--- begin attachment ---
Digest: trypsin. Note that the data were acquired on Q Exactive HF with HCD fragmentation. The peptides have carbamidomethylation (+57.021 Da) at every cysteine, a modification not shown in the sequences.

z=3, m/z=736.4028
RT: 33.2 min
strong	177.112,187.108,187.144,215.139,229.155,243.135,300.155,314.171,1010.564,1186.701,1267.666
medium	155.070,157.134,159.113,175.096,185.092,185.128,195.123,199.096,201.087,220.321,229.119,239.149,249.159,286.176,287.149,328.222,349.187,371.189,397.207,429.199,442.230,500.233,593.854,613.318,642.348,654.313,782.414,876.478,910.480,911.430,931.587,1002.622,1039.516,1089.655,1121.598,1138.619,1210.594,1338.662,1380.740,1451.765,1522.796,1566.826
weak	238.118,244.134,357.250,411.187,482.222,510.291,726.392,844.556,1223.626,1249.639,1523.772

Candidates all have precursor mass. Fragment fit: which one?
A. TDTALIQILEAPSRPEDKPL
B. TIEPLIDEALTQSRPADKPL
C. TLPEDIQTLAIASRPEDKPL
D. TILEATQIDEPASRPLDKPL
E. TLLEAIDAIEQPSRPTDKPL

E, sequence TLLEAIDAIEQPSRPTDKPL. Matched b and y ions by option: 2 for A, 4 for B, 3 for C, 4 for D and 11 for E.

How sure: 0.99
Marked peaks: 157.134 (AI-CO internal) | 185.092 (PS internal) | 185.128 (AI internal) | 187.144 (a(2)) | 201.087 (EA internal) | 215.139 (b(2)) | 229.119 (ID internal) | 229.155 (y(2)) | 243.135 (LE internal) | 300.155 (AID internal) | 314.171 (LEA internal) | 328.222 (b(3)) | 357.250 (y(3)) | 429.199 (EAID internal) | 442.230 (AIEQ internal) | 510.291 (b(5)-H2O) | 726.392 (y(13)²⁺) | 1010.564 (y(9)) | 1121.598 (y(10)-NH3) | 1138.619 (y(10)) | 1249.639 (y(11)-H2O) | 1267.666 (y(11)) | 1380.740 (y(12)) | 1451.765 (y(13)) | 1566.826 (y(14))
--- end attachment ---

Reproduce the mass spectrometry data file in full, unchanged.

Digest: trypsin. Note that the data were acquired on Q Exactive HF with HCD fragmentation. The peptides have carbamidomethylation (+57.021 Da) at every cysteine, a modification not shown in the sequences.

z=3, m/z=736.4028
RT: 33.2 min
strong	177.112,187.108,187.144,215.139,229.155,243.135,300.155,314.171,1010.564,1186.701,1267.666
medium	155.070,157.134,159.113,175.096,185.092,185.128,195.123,199.096,201.087,220.321,229.119,239.149,249.159,286.176,287.149,328.222,349.187,371.189,397.207,429.199,442.230,500.233,593.854,613.318,642.348,654.313,782.414,876.478,910.480,911.430,931.587,1002.622,1039.516,1089.655,1121.598,1138.619,1210.594,1338.662,1380.740,1451.765,1522.796,1566.826
weak	238.118,244.134,357.250,411.187,482.222,510.291,726.392,844.556,1223.626,1249.639,1523.772

Candidates all have precursor mass. Fragment fit: which one?
A. TDTALIQILEAPSRPEDKPL
B. TIEPLIDEALTQSRPADKPL
C. TLPEDIQTLAIASRPEDKPL
D. TILEATQIDEPASRPLDKPL
E. TLLEAIDAIEQPSRPTDKPL

E, sequence TLLEAIDAIEQPSRPTDKPL. Matched b and y ions by option: 2 for A, 4 for B, 3 for C, 4 for D and 11 for E.

How sure: 0.99
Marked peaks: 157.134 (AI-CO internal) | 185.092 (PS internal) | 185.128 (AI internal) | 187.144 (a(2)) | 201.087 (EA internal) | 215.139 (b(2)) | 229.119 (ID internal) | 229.155 (y(2)) | 243.135 (LE internal) | 300.155 (AID internal) | 314.171 (LEA internal) | 328.222 (b(3)) | 357.250 (y(3)) | 429.199 (EAID internal) | 442.230 (AIEQ internal) | 510.291 (b(5)-H2O) | 726.392 (y(13)²⁺) | 1010.564 (y(9)) | 1121.598 (y(10)-NH3) | 1138.619 (y(10)) | 1249.639 (y(11)-H2O) | 1267.666 (y(11)) | 1380.740 (y(12)) | 1451.765 (y(13)) | 1566.826 (y(14))